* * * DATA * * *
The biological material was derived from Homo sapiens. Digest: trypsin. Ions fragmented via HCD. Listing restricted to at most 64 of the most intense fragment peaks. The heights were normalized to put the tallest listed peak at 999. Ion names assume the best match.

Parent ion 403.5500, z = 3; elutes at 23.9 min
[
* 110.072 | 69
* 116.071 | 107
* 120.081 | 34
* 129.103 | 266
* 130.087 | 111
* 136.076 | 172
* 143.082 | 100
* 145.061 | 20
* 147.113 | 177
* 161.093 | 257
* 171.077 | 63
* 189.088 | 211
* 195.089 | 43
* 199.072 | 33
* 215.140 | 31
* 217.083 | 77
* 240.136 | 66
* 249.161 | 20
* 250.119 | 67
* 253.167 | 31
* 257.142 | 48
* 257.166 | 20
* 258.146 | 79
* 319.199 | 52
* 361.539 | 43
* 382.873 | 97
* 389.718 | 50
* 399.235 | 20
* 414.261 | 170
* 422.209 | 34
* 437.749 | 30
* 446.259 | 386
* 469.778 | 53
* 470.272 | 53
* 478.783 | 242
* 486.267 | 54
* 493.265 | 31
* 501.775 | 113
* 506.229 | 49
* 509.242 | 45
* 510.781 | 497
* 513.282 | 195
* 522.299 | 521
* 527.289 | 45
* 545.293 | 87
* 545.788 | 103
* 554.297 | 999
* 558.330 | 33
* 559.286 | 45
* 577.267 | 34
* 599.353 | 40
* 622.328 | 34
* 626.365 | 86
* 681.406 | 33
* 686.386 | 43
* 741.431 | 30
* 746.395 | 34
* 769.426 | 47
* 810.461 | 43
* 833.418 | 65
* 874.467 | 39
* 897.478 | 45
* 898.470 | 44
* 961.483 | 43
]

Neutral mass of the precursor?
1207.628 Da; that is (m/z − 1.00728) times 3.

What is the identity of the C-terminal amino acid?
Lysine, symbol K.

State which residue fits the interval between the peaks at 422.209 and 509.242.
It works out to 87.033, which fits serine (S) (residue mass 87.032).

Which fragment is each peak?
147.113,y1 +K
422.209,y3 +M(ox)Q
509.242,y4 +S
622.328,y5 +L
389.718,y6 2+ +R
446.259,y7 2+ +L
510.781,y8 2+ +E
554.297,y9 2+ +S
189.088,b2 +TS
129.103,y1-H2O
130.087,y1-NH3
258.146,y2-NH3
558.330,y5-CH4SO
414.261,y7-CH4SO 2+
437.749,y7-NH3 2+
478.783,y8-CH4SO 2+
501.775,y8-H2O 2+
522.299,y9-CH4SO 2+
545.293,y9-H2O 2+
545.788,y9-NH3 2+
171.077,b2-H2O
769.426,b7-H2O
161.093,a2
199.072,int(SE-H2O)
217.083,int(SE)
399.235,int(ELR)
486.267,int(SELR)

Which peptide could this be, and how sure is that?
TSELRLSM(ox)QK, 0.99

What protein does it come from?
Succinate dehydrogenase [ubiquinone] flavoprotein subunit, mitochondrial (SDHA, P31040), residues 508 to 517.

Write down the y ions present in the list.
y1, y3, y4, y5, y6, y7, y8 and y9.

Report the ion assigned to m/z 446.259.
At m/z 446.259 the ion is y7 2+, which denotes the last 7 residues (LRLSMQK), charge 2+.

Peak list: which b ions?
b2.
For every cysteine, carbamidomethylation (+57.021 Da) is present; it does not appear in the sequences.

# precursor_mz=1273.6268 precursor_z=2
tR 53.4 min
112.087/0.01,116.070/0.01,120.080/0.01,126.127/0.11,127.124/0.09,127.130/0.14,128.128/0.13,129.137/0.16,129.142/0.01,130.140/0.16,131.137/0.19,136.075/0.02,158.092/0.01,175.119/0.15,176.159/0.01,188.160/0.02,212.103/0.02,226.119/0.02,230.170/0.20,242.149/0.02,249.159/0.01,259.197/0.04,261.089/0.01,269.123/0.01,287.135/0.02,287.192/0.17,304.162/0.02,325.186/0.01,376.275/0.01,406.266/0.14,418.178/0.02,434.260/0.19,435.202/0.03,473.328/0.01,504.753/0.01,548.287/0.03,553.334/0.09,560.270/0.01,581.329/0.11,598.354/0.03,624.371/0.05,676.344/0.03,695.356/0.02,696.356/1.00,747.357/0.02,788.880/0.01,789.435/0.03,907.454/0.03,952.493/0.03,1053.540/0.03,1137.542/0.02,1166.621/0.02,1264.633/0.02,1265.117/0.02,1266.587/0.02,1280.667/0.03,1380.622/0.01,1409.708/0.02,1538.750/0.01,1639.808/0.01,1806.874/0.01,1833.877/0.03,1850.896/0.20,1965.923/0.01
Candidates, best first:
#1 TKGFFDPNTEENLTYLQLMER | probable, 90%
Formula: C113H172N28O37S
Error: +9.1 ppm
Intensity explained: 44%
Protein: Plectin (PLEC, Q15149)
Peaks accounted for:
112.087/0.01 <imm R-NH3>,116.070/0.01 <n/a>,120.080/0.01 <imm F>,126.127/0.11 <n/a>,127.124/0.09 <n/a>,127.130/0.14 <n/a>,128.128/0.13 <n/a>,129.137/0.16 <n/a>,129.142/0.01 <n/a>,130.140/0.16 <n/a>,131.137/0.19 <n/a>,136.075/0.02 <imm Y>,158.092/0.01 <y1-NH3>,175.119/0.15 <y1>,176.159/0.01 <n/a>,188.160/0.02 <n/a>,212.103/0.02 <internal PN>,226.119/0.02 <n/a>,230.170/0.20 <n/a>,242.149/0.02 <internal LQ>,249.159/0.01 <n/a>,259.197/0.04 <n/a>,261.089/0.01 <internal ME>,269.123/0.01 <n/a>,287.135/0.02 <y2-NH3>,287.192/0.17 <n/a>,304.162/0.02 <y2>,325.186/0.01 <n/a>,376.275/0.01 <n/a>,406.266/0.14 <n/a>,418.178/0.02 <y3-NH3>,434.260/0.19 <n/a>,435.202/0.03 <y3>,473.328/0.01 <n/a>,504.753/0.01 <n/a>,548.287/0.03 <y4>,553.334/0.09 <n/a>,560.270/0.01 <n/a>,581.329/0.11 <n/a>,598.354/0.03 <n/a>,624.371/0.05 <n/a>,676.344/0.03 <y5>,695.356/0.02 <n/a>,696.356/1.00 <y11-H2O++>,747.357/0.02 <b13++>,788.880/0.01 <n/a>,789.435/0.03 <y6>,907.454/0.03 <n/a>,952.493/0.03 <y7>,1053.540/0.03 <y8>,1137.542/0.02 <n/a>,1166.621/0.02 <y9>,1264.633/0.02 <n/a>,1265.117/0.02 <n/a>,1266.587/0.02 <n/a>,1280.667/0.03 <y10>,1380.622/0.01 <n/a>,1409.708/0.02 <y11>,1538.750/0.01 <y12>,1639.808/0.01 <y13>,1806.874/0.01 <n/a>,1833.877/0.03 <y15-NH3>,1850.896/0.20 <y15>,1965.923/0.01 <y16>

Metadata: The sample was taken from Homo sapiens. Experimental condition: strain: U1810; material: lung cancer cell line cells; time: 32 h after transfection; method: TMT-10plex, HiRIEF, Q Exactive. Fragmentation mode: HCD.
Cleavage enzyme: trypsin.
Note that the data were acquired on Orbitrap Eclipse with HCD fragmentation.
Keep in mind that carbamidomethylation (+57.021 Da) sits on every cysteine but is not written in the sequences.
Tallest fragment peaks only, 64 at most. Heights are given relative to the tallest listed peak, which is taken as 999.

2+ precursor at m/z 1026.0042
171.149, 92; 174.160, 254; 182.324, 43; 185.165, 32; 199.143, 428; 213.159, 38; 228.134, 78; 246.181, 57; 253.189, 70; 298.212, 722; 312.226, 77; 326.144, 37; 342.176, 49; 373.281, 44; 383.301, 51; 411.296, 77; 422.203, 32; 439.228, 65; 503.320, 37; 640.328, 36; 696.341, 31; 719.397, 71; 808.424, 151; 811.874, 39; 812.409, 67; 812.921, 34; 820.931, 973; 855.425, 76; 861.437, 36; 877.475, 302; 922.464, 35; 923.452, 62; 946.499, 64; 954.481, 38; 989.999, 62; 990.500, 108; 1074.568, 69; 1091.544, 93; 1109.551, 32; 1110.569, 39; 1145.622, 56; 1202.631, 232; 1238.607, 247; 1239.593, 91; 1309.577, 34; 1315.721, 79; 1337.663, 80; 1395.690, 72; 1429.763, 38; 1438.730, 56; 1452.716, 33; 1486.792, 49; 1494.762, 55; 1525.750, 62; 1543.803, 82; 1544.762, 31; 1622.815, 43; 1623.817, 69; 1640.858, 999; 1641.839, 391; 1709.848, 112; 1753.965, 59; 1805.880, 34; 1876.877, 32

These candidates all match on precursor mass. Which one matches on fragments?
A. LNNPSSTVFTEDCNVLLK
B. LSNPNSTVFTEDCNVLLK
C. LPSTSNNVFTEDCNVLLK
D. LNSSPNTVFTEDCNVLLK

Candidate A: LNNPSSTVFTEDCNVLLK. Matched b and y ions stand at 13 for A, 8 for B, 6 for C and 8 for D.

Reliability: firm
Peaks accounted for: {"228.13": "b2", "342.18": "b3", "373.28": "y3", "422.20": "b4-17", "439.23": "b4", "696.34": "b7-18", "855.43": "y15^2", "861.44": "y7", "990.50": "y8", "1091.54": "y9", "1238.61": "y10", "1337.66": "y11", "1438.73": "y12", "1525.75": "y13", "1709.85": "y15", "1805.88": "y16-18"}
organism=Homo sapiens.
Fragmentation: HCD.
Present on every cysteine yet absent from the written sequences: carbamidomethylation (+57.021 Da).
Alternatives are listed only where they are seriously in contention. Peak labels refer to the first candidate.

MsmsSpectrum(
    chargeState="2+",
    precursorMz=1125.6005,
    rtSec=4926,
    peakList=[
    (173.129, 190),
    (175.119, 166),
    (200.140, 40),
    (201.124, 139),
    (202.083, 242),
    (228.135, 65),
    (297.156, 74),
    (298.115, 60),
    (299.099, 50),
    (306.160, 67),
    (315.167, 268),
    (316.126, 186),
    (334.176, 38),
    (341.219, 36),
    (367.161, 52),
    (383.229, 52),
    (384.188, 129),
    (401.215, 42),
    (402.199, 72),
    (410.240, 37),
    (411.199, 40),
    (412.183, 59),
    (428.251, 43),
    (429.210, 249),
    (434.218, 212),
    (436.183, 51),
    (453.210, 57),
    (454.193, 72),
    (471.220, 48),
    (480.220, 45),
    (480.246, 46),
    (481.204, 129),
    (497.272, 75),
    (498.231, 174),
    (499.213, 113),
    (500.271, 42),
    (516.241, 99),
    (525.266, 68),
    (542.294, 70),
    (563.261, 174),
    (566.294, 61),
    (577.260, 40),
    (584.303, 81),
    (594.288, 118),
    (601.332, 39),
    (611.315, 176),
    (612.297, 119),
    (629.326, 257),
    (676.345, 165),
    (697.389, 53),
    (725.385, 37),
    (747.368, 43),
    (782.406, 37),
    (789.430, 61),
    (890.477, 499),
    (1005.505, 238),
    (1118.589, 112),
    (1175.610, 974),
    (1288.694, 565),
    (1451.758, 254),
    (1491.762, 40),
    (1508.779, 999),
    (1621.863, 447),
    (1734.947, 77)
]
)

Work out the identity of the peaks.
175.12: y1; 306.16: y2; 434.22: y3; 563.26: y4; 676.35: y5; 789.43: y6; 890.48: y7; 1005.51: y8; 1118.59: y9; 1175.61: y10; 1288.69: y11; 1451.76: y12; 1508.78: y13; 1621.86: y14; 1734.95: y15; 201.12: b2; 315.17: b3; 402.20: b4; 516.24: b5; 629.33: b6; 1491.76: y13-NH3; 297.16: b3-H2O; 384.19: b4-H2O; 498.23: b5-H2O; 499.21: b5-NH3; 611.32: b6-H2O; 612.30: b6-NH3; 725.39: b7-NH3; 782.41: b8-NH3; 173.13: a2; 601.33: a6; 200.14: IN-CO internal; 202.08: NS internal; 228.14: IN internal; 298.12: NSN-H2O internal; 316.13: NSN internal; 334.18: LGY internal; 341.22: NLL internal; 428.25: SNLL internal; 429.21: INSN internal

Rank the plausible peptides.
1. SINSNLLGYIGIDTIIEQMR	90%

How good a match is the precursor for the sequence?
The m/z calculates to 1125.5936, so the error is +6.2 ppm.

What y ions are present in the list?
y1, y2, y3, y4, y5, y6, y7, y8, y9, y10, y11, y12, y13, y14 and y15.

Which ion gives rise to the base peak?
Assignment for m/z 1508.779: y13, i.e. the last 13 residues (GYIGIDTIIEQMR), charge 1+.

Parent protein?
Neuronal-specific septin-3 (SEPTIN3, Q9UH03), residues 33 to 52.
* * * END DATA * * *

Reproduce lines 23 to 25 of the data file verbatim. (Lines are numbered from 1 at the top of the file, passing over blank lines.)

* 253.167 | 31
* 257.142 | 48
* 257.166 | 20